By Dan Brekke and Alex Emslie

A section of Chevron’s Richmond oil refinery. (Josh Cassidy/KQED)
A section of Chevron’s Richmond oil refinery. (Josh Cassidy/KQED)

Update, Friday July 11: The Richmond Planning Commission voted to allow Chevron to go ahead with a proposed $1 billion upgrade of its massive East Bay refinery — but with conditions the company says it has “grave concerns” about.

In approving the refinery project’s environmental impact report and sending it to the Richmond City Council for a final decision, the commission added three proposals from environmental justice activists. One condition would require stricter pollution emission standards, the second would require a more thorough upgrade of parts of the refinery that handle highly corrosive high-sulfur crude oil, and the third would require the company to participate in “climate justice mitigation,” reportedly including a clean-energy jobs program.

Communities for a Better Environment, the group that put forward the conditions, said after Thursday night’s vote that the Chevron EIR is still flawed. But in a statement, Greg Karras, senior scientist for the group, said: “Our vision is to build our long-term clean energy jobs future with the safest least emitting refinery that we can have while it’s still here. The victory tonight is a huge step towards reaching that goal.”

The Planning Commission also selected an alternative operating scenario listed in the environmental impact report that would limit the scope of the refinery upgrade and its future operations. Under the chosen alternative, the facility would handle less high-sulfur crude oil than Chevron has suggested, and the expansion of a unit that processes the high-sulfur oil would be dropped from the project.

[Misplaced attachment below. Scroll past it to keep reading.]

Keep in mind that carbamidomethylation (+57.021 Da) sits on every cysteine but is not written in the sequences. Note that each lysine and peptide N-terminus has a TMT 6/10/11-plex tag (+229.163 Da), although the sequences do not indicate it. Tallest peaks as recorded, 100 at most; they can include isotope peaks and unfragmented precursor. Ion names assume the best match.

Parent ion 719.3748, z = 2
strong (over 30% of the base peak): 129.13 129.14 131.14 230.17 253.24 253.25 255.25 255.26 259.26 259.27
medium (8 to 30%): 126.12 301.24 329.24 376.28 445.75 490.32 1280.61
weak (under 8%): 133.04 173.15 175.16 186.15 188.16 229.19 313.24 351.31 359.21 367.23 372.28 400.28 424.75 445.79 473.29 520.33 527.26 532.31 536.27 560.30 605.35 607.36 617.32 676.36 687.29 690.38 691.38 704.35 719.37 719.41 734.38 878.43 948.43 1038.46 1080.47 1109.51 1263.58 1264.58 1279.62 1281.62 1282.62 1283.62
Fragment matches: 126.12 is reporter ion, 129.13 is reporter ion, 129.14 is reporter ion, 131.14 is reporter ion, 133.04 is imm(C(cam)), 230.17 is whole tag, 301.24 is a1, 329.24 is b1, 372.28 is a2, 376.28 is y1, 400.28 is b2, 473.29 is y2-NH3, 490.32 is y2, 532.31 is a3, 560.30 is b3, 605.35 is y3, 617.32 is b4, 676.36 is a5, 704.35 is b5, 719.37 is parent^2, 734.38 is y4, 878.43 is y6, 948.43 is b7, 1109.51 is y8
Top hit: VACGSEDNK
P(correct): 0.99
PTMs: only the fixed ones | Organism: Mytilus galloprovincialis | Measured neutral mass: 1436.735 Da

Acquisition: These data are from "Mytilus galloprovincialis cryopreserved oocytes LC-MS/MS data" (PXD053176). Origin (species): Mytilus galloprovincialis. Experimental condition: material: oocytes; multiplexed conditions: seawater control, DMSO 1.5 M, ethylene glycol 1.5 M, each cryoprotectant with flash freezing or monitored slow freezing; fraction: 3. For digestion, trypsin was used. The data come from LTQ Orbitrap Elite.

Chevron officials said Friday they’re studying the Planning Commission’s decision.

“We’re looking into all those things, understanding what impacts those conditions have on our operation as well as the impacts on the community,” Chevron spokeswoman Nicole Barber said.

Chevron says the revised project would result in a “newer, safer, cleaner refinery” that upgrades old equipment and brings 1,000 construction jobs to a community with 12 percent unemployment.

The Richmond City Council gets the final say on the project in hearings that begin July 22.

“I think it’s safe to say that we’ll be working with city staff and City Council members in preparation for the meeting,” Barber said.

Original post (Thursday, July 10):

A day after hearing from dozens of people about Chevron’s $1 billion proposal to upgrade its refinery in Richmond, the city’s Planning Commission is meeting again Thursday evening to hear more comment. Then it’s expected to vote on whether to approve a 2,500-page environmental impact report and grant a permit to allow the project to go ahead.

About 130 people signed up to speak at Wednesday night’s meeting at the John F. Kennedy High School cafeteria — both supporters of the company’s refinery plan and critics who say the plan doesn’t adequately address pollution and public health issues.